Chinese Technology could lead a rally in EM Equities
We spend a lot of our time dissuading clients from going bottom-fishing, mainly because it doesn’t work very well. But there are times when we may need to do it to protect ourselves from the risk of being underweight a sector or country which rallies very fast. This week we highlight a combination of charts (EM Equities and China vs the World and Chinese Technology vs China) which have all sent recent signals suggesting that we may need to close our underweight positions in a hurry. There is a risk/opportunity that Chinese Technology could lead sharp and unexpected rally in EM Equities.
Exposure to some sectors may be justified but timing is critical
Our recommended exposure to Chinese equities is effectively zero, but EM Equities (of which China is by far the largest part) are critical to the success of any global balanced portfolio. So, we have looked at individual Chinese sectors to see which ones have been the most successful diversifiers compared to their US counterpart. The good news is that it is easy to identify those which fail the test badly: Financials, Industrials, Telecom and Small Caps. The bad news is that only Technology has offered successful diversification over the whole of our test period, but now is not a good entry point. There may also be opportunities in Consumer Staples and Healthcare, but, again, we prefer to wait for a better entry point.
EM ex China has begun an interesting rally
We think it is time to take China out of the main EM equity indices. Some of the arguments made for its inclusion are no longer valid. It doesn’t make sense to have separate benchmarks for companies listed in China and Hong Kong. Separate indices for China plus Hong Kong and the rest of Emerging Markets would increase flexibility for all investors, not just those who no longer wish to have passive exposure to the current regime in China. Once we make the split, we can see that EM ex China has already begun an interesting rally.
China’s problem may be Europe’s opportunity.
Our recommended weight for Chinese equities has just hit its all-time low since the beginning of this century. They have been in extreme underweight territory for their longest period ever. We think this is more than a temporary misunderstanding. It could represent the breakdown of the pro-China consensus that has dominated US investment thinking for over a decade. There may be parallels with what happened when the US became disillusioned with Russia 10 years ago. US investors who want international equity diversification will be forced to have another look at Europe.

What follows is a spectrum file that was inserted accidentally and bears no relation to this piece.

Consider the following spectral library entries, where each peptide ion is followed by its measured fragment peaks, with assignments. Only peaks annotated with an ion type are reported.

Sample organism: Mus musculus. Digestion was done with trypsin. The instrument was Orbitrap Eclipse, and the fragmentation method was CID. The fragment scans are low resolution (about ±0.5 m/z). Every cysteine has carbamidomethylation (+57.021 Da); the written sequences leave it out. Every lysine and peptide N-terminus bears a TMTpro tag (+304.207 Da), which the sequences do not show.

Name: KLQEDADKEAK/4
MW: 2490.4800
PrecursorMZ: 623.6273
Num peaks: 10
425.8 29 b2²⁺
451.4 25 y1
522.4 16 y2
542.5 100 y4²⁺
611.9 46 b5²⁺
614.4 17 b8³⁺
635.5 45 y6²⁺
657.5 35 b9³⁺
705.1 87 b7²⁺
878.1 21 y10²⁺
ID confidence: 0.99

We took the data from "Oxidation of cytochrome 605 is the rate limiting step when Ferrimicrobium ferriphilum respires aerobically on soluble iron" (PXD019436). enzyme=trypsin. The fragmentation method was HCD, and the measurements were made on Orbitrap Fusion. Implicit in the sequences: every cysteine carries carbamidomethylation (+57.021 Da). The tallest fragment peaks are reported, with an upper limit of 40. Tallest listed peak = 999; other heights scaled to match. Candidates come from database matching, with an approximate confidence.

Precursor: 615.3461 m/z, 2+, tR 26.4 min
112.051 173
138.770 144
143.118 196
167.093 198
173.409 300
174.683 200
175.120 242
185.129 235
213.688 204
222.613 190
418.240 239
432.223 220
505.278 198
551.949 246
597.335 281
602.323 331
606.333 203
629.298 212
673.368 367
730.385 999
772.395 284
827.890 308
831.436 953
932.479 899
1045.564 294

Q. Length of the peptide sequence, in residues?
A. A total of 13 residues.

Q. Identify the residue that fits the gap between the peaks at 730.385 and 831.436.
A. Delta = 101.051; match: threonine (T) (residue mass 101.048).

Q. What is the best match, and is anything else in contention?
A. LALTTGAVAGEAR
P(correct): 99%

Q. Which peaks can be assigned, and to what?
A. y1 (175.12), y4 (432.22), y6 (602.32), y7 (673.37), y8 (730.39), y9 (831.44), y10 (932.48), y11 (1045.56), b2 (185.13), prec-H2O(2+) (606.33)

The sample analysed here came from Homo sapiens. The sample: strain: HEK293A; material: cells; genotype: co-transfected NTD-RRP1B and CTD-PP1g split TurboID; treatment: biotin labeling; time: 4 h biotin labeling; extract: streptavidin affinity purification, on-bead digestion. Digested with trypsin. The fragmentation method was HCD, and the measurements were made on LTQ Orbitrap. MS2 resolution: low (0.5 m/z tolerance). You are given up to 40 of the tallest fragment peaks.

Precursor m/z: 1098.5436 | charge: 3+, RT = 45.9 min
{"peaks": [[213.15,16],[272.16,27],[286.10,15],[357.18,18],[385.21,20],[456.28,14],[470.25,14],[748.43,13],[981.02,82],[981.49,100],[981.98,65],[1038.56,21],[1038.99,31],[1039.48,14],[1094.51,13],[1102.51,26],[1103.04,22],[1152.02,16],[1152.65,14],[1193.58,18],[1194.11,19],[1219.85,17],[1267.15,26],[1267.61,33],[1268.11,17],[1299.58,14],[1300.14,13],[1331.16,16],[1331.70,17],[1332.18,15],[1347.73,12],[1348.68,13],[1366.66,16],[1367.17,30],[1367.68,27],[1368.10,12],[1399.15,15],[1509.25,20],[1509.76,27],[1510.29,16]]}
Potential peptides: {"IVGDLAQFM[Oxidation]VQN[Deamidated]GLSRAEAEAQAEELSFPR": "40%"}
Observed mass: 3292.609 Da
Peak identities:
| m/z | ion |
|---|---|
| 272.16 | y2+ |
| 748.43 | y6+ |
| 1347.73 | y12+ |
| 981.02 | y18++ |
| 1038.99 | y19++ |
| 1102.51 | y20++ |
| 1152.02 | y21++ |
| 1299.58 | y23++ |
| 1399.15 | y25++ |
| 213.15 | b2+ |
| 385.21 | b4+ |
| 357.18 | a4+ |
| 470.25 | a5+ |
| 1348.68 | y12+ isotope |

The immediate danger lies in Asia, not the US
Everyone is suddenly on bubble alert, but our numbers suggest that the main danger lies in Asian equities, not the US. China, Hong Kong, Taiwan, Korea, India, Japan, Australia and Indonesia all have weekly RSIs above 70%, which is our warning signal. US equities are still below this threshold, apart from Small Caps, which broke above it three weeks ago.
Push and pull factors suggest that the timing is right
We think that global equities could be on the cusp of switching to a new big idea, moving out of US Technology and into something else. It may be US infrastructure, depending on who wins the election and controls the Senate, but the growth of the Chinese consumer has been thrown into sharp relief by the relative impact of Covid on China vs the West. Oil at $35/bbl is a significant stimulus and a similar idea (overweight in EM Equities) worked very well in 2002-05. We have a big overweight on both Consumer sectors in China and we highlight 10 consumer-related companies in Europe which derive more than 10% of sales from mainland China.
Don’t treat Asia like Latin America
Concerns about the credit quality of EM Bonds are rising. Some of the countries often cited are frontier, rather than emerging markets, but the concerns are well-founded. For us, the key difference from other bond categories is that the Fed won’t be buying them. We don’t think there is a read-across to EM Equities, which are now less volatile than the US, mainly because the major Asian economies have dealt with the virus better.
Consensus is looking for mean reversion in the wrong place
Three interesting ideas emerge from our regular reports. First, the volatility shock will almost certainly be as bad as 2008. Second, we believe that a long Technology /short Energy trade will have a positive pay-off no matter whether equity markets rise or fall. Third, our models are increasing exposure to EM Equities. We recognise this is a contrarian trade, but it is well-supported by our process and doesn’t depend on one or two countries.
Already producing better risk-adjusted returns
The recent volatility shock is as big as the one in the middle of the GFC and it isn’t over yet. It has also happened three times faster, in three weeks rather than nine. Fear is inevitable, but the are some interesting opportunities, especially in Asia. Countries like Taiwan and South Korea have managed the corona virus better than the US or Europe, while China is already recovering. If you wait for the bounce in the West, you may miss it in the East.
Higher yields and lower volatility
Many investors, brought up on the Tequila crisis of 1994, or the Thai baht crisis of 1997, or others too numerous to mention, may be surprised to see EM Sovereign Bonds at the top of our euro asset allocation model and at #2 in the US$ version. Times have changed. The volatility of the EM bond portfolio (but not necessarily individual countries) is less than 7-10 year Treasuries and the yield is a lot higher. They deserve their ranking.